Evidence summary: COVID-19 in Irish Nursing homes, Asymptomatic carriage rates and case fatality

Sean P. Kennelly1, Adam H. Dyer1, Claire Noonan1, Ruth Martin2, Siobhan M. Kennelly2, Alan Martin3, Desmond O’Neill1, Aoife Fallon1

1. Department of Age-Related Healthcare, Tallaght University Hospital, Dublin 24, Ireland

2. Department of Medicine for the Elderly, Connolly Hospital, Blanchardstown, Dublin 15, Ireland

3. Department of Geriatric and Stroke Medicine, Beaumont Hospital, Dublin 9, Ireland

Summary of this article:

Asymptomatic carriage rates and case-fatality of SARS-CoV-2 infection in residents and staff in Irish nursing homes. Sean P Kennelly, Adam H Dyer, Claire Noonan, Ruth Martin, Siobhan M Kennelly, Alan Martin, Desmond O’Neill, Aoife Fallon. Age and Ageing, https://doi.org/10.1093/ageing/afaa220

Published: 28 September 2020

The significant impact of COVID–19 on nursing homes has been recognised since its emergence in late 2019. Nursing home residents are among the most frail in society, with high infection and case-fatality rates reported in this group internationally. The first nursing home COVID-19 clusters in Ireland were reported on 16 March 2020. By May 2020, the incidence of COVID-19 in long-term-care residents was 133/1000, with 258 clusters accounting for 4,872 cases and 851 deaths. Over the course of the pandemic, emerging evidence on COVID-19 in the care home setting and the risks associated with asymptomatic infection has led to the implementation of systematic testing programmes in this setting. In Ireland, the Health Service Executive (HSE) implemented a National Ambulance Service-led testing protocol for nursing homes, followed by a national point-prevalence COVID-19 mass-testing programme of all nursing home residents and staff. As new nursing home COVID-19 cases were identified, systematic testing of residents and staff was completed at two-week intervals.

Our study included nursing homes across three Irish Community Health Organisations (CHOs) in Dublin/Eastern Ireland, regions that were impacted early in the course of the pandemic. It aimed to examine the characteristics of these nursing homes, the proportion with COVID-19 outbreaks, symptom profile for staff and residents, resident mortality rates and the impact of outbreak timing on outcomes.

Results:

Completed surveys were returned from twenty-eight nursing homes, representing 2,043 residents. Three-quarters (21/28) of these nursing homes had a COVID-19 outbreak.

COVID-19 in Nursing Home Residents:

  • 40.8% of residents in nursing homes with COVID-19 outbreaks had laboratory-confirmed COVID-19 infection and an additional 3.1% had clinically suspected infection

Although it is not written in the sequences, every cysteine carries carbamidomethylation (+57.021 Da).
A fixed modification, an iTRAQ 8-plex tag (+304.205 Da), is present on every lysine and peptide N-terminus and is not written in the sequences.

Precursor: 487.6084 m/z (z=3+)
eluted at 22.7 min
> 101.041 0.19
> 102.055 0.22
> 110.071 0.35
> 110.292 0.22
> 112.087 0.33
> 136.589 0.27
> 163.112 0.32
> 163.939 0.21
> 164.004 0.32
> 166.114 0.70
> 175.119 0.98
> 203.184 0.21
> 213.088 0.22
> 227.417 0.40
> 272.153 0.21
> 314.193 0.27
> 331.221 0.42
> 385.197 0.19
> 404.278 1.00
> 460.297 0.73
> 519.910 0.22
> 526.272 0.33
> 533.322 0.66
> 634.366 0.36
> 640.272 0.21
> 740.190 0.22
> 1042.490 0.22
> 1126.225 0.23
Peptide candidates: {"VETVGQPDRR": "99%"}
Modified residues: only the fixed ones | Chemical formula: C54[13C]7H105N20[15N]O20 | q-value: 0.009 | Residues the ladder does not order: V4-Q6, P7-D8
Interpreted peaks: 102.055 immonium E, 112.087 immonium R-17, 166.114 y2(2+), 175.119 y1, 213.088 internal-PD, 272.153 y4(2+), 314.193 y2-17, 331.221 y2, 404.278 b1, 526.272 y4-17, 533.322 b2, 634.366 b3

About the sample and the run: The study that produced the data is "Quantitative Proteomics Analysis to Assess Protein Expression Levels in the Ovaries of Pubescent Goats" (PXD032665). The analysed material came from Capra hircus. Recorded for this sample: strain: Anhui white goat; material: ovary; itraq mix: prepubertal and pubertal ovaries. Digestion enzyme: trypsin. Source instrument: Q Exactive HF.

• 27.2% of residents with laboratory-confirmed COVID-19 were asymptomatic
  • Case-fatality rate was 27.6%

COVID-19 in Nursing Home Staff:

  • Ten nursing homes with COVID-19 outbreaks returned information on total staffing levels
  • 32.2% of staff in these nursing homes had laboratory-confirmed COVID-19.
  • 24.6% of this group were asymptomatic

Impact of COVID-19-outbreak timing:

  • Median time from the first confirmed COVID-19 case in Ireland to the first case in included nursing homes was used to distinguish between ‘early’ (<28 days) and ‘late’ (≥28 days) outbreaks
  • Similar proportions of residents developed COVID-19 in ‘early’ and ‘late’ (45.4% vs 42.1%) outbreak nursing homes but a higher proportion of those in the ‘early’ outbreak group remained in isolation at the end of the study period (32.9% vs 13.3%)
  • A greater proportion of staff with laboratory-confirmed COVID-19 in nursing homes with ‘late’ outbreaks were asymptomatic (21.6% vs 28.9%)

Conclusion:

The proportion of residents and staff with asymptomatic COVID-19 infection supports the implementation of systematic testing programmes in this setting, allowing timely identification and management of cases to enable outbreak eradication and recovery.

1 thought on “Evidence summary: COVID-19 in Irish Nursing homes, Asymptomatic carriage rates and case fatality”

  1. It’s good to hear that in Ireland many are still called “nursing homes.” This terminology was phased out at least (possibly a good deal more) in Australia. more than 5 years ago. They are now all called “AGED CARE” homes, and it is rare for a nurse to work in any of them. 99% of staff do a 6 week TAFE (without any entry standards) certificate and they are called “carers”, who have NIL nursing backgrounds or skills, and mostly don’t really care about the people in them. At the same time there is a lot of gouging by private enterprise, asking for ENORMOUS sums of money for people to be admitted. These “Aged Care” come under the jurisdiction of The Australian Federal Government, which over the years has been exponentially been defunding these homes.

    The woeful standard of care is obvious. They also take in some very young people as nursing homes are basically non-existent now, except for the VERY wealthy. It is little wonder that around 80-90% of people who have died from COVID-19 in Australia have been in these Aged Care homes.
    I guess I’m writing this as a kind of cautionary tale: it is important not to allow that shift in terminology, which was originally touted as “simply” a name change, because it screens a significant paradigm shift. I note that some examples are called “Care Homes” in your case, but there is a slippery slide to be avoided at all costs.

Leave a Reply